The Dow Jones Industrial Average (DJIA) awaits a greater bull market in 2020 says high profile Wall Street executives and strategists.
The Dow Jones Industrial Average (DJIA) awaits a greater bull market in 2020 says high profile Wall Street executives and strategists. Despite record-high stocks, investors are overlooking the momentum, technicals, and liquidity of the market.
According to Julian Emanuel, managing director and chief equity and derivatives strategist at BTIG, many investors still do not believe in the bull market.
Based on data from Schroders, the $9 billion British investment giant, the current bull market of the Dow Jones is the longest ever yet by a large margin.
Schroders analyst David Brett said:
It began in March 2009 and has been fuelled by record-low interest rates and the easy monetary policies adopted by central banks which has made it cheap to borrow money.
Despite the clear momentum of the Dow Jones, Emanuel emphasized that the majority of investors are still cautious and lack confidence in the market.
Eventually, as the market enters a new year, he said that the S&P 500 is likely to surge by another 22%, which would further boost the sentiment around the Dow Jones.
Based on an indicator called the “bottom-up model,” Piper Jaffray chief market technical analyst Craig Johnson said that the U.S. stock market still has significant room to expand in the coming year.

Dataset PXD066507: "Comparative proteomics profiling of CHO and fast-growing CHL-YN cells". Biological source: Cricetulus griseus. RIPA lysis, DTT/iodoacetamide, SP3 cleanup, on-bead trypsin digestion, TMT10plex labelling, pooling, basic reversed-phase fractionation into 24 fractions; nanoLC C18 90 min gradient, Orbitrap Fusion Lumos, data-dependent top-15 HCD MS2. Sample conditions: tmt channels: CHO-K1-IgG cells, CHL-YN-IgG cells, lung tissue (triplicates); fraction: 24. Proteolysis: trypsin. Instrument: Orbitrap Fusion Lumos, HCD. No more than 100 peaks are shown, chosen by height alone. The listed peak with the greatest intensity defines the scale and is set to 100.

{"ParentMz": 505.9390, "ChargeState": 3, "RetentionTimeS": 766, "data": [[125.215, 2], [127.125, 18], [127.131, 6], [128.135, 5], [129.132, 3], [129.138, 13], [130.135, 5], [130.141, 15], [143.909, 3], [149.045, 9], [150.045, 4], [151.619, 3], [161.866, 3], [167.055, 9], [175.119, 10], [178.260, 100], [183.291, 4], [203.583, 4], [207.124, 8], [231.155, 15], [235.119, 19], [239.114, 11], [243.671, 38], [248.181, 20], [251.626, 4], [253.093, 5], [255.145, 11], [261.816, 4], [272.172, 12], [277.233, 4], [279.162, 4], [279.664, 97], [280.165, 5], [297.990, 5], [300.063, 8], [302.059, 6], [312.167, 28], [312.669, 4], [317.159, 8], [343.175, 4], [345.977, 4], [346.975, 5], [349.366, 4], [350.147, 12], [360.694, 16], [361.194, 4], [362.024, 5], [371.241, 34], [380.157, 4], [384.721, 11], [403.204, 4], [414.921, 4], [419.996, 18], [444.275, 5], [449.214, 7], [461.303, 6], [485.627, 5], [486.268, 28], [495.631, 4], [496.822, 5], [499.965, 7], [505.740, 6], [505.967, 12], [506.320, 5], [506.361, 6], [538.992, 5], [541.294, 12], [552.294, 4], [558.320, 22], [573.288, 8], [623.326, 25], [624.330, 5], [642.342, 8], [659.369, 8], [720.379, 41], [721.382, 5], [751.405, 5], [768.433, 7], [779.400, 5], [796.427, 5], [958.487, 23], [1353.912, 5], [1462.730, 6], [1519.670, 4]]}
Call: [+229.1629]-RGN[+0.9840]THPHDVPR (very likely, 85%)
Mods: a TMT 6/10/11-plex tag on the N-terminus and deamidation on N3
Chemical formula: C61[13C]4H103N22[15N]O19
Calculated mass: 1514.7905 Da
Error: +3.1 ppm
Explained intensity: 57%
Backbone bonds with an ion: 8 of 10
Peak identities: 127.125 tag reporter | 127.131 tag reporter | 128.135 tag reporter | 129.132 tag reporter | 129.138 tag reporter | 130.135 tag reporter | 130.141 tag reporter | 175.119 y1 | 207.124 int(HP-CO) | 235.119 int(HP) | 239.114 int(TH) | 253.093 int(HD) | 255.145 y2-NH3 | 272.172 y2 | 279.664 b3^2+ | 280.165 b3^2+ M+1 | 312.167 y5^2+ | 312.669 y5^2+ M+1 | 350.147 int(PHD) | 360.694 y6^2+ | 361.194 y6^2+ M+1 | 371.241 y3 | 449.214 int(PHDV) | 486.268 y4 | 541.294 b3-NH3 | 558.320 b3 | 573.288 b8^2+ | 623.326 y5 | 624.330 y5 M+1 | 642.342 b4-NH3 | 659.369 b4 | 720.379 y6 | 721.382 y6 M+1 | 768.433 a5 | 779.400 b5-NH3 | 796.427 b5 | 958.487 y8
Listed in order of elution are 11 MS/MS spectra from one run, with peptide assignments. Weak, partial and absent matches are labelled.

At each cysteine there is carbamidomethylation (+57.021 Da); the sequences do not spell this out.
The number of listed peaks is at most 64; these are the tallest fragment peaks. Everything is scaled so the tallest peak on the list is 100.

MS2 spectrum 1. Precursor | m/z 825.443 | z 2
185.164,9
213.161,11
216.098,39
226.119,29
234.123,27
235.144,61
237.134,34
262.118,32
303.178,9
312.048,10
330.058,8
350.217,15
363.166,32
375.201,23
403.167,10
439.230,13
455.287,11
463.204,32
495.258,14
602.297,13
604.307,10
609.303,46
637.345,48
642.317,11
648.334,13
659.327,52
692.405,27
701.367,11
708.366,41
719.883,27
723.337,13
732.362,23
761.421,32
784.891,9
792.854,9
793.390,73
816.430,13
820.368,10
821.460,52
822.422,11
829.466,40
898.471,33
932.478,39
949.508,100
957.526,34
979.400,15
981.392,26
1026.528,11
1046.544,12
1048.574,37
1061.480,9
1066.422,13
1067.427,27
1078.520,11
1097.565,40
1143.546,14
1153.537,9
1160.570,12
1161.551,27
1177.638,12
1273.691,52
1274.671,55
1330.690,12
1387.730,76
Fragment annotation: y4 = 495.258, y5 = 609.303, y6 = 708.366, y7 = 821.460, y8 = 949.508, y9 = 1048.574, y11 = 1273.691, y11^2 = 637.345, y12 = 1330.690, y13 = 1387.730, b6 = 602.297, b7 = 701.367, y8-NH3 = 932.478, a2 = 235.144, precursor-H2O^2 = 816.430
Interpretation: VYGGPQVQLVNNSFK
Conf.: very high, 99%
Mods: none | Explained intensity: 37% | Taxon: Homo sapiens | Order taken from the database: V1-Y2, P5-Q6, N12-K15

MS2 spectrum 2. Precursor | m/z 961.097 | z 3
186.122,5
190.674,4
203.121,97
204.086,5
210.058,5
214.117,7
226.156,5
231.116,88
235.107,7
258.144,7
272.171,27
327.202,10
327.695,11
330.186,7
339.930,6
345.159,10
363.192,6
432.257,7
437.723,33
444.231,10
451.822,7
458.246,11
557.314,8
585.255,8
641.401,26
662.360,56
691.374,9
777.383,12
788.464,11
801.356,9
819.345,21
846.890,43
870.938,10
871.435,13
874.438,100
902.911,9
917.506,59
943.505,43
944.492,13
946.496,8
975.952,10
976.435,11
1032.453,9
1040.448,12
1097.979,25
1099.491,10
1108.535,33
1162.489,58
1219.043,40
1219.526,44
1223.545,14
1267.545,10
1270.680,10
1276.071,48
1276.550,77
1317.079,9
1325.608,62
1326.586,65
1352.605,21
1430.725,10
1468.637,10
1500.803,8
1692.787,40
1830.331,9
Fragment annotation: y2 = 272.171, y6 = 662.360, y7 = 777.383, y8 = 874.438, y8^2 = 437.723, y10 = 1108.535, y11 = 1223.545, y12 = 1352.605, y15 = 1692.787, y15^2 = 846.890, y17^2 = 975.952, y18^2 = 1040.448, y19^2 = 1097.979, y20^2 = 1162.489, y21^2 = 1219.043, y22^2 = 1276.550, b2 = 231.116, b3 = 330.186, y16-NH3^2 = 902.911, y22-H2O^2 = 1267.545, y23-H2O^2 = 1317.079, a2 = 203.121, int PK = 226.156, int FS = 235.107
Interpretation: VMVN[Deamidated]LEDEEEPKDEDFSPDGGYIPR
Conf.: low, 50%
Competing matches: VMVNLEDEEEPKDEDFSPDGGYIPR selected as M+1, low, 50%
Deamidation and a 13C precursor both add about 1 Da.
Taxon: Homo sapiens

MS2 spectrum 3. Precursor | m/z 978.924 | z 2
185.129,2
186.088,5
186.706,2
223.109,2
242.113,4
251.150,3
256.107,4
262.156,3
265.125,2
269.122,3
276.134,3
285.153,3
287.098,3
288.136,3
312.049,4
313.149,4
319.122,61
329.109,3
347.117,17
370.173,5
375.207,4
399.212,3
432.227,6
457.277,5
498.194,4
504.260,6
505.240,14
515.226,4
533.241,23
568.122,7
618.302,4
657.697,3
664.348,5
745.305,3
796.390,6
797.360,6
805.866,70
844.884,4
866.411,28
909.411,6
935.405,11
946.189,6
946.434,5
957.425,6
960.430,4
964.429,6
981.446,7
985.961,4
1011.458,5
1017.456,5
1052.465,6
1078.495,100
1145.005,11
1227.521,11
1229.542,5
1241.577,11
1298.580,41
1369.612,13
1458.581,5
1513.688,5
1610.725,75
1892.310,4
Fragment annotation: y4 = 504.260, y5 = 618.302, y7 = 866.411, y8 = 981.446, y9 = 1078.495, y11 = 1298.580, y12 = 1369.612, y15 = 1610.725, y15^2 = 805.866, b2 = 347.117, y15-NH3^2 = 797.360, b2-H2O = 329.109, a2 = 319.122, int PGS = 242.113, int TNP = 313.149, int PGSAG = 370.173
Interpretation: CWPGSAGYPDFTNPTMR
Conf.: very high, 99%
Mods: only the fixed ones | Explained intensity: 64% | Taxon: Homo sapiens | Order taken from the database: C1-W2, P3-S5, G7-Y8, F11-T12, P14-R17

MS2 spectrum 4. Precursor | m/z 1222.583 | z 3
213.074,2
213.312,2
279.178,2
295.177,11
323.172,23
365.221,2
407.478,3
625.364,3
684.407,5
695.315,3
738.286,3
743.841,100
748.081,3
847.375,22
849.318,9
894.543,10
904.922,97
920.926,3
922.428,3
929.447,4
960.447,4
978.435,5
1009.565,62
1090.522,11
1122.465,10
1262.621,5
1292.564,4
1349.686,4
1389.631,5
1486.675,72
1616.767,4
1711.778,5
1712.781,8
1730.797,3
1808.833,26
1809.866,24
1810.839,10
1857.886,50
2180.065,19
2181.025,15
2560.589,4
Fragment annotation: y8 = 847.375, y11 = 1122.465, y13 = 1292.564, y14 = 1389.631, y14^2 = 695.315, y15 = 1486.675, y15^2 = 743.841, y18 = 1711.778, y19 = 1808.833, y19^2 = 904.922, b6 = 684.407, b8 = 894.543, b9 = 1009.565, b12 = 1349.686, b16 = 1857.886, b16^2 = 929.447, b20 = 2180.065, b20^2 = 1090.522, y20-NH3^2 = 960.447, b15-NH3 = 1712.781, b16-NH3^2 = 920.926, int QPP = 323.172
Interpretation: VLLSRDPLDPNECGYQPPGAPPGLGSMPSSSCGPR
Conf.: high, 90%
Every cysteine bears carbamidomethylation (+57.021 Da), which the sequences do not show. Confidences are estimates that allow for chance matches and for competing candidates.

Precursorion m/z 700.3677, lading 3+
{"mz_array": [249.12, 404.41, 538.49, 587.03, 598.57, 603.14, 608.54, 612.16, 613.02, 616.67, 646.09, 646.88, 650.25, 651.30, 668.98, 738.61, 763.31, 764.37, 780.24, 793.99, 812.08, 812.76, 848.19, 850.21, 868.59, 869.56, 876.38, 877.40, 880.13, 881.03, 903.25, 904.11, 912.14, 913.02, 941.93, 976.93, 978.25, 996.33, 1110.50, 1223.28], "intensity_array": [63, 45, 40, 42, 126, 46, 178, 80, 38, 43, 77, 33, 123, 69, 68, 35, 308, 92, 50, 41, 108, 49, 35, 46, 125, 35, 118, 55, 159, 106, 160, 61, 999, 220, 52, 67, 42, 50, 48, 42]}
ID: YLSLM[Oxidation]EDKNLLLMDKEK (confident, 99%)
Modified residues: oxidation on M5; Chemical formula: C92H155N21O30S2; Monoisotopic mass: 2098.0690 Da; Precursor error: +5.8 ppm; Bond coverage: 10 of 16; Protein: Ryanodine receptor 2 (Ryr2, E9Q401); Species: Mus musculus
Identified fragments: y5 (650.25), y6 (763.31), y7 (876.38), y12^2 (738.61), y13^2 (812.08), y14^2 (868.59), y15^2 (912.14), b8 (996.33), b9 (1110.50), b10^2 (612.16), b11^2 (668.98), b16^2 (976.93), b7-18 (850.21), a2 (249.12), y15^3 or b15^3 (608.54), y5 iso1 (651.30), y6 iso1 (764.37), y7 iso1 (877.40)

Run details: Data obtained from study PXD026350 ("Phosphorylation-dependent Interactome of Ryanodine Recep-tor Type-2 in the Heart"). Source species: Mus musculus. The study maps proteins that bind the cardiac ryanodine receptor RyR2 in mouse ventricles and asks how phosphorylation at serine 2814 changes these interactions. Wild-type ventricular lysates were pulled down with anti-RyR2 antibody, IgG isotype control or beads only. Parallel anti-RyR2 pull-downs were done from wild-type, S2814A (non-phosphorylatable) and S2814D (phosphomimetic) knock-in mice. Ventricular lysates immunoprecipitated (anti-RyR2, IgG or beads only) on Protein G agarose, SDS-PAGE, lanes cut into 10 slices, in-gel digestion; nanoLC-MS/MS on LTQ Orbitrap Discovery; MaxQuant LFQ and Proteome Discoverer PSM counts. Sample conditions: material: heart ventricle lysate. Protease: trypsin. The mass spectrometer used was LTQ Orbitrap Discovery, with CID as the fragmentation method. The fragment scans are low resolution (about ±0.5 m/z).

With expectations of a 20 multiple on consensus earnings, an additional 11% growth in the S&P 500 is anticipated by prominent technical analysts and chartists.
If the momentum of the stock market and the Dow Jones are supplemented with strong earnings in the first quarter of 2019, it is likely to sustain the longest bull market in modern history.
Crucially, Johnson noted that bull markets do not wear off due to time. The stock market is not going to correct solely because it has been on an upward trend for a long time.
Liquidity continues to be the most important narrative around the U.S. stock market amongst high net worth investors and investment firms throughout 2019.
Although many have attributed the rally of the Dow Jones in the final several quarters of 2019 to the U.S.-China deal, liquidity has played arguably a larger role in securing momentum.
Kevin Caron, portfolio manager Washington Crossing Advisors, said that growing liquidity in the U.S. market will help drive the Dow Jones even further in 2020.
We’ve had a really good year this year in the stock market and a lot of it has been driven by liquidity and central bank action. Not so much in terms of earnings growth. In order to get a good year to follow 2019, we really need to see some better numbers on manufacturing and on business expectations. And trade is a very important factor.
With progress on the trade talks and no rate cut on the horizon, liquidity will continue to act as a fundamental catalyst for market growth throughout 2020.
This article was edited by Samburaj Das.
Last modified: January 30, 2020 9:06 PM UTC